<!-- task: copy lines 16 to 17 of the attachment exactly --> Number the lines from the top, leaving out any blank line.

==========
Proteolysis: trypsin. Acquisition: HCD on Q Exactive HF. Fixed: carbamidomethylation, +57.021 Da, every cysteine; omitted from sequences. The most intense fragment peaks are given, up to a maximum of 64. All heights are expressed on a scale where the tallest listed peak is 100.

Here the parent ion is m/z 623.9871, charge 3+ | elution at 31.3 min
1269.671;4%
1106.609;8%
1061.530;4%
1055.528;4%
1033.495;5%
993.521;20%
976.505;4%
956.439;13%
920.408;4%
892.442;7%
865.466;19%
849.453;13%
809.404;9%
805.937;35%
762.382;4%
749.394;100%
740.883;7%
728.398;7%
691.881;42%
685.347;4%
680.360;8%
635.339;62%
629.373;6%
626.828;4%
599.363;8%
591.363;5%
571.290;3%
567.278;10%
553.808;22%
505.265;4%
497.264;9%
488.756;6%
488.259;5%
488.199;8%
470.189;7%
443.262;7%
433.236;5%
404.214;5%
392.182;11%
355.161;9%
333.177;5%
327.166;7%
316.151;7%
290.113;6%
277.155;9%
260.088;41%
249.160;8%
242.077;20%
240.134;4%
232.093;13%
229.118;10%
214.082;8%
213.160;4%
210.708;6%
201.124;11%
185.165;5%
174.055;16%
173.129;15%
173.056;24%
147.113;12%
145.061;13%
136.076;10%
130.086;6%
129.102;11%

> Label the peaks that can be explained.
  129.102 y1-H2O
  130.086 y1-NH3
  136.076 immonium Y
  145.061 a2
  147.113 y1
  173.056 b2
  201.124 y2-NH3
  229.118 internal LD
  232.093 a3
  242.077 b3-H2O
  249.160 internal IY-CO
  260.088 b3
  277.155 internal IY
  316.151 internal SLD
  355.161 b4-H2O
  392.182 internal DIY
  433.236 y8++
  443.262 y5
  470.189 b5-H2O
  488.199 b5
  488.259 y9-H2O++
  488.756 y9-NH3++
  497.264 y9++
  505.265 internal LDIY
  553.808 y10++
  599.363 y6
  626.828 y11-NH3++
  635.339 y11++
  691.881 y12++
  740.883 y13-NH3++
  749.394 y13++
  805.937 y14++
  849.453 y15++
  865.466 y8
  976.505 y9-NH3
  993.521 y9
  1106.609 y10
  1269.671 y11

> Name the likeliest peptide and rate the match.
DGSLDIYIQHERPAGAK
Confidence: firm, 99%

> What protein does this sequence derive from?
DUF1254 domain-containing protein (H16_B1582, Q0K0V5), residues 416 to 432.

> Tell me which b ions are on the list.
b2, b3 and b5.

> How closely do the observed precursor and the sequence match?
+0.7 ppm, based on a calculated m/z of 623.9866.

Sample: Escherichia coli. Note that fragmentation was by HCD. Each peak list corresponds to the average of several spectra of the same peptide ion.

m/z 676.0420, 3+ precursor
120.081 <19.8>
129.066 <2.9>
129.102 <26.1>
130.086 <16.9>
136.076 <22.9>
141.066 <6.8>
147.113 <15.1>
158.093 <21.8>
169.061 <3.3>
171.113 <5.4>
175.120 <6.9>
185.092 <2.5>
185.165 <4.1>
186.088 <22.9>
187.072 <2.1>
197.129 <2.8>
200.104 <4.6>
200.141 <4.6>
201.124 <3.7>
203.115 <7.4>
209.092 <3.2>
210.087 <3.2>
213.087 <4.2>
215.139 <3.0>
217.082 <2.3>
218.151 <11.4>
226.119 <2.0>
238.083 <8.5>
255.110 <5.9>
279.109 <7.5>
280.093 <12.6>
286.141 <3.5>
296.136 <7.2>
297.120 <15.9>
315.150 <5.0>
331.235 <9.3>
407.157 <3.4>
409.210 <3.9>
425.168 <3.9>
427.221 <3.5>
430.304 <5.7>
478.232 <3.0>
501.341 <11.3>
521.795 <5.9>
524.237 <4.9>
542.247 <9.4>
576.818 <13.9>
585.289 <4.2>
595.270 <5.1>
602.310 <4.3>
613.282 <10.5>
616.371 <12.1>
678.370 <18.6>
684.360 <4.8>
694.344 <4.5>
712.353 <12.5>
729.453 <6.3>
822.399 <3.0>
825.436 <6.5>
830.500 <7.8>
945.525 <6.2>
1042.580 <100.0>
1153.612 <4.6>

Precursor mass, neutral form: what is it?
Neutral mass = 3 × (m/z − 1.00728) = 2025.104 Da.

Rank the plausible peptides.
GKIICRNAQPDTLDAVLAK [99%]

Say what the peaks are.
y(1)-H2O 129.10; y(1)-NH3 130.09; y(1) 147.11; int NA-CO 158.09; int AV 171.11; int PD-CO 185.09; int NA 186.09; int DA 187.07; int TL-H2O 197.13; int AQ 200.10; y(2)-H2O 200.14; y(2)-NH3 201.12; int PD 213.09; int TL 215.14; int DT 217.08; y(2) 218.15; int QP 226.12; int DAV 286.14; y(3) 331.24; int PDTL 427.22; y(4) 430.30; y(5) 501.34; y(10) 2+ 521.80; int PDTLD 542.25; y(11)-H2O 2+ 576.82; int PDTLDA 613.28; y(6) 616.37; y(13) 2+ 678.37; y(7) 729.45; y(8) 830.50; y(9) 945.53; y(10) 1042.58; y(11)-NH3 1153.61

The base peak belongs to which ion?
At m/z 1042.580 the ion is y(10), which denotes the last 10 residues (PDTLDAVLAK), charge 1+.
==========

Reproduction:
805.937;35%
762.382;4%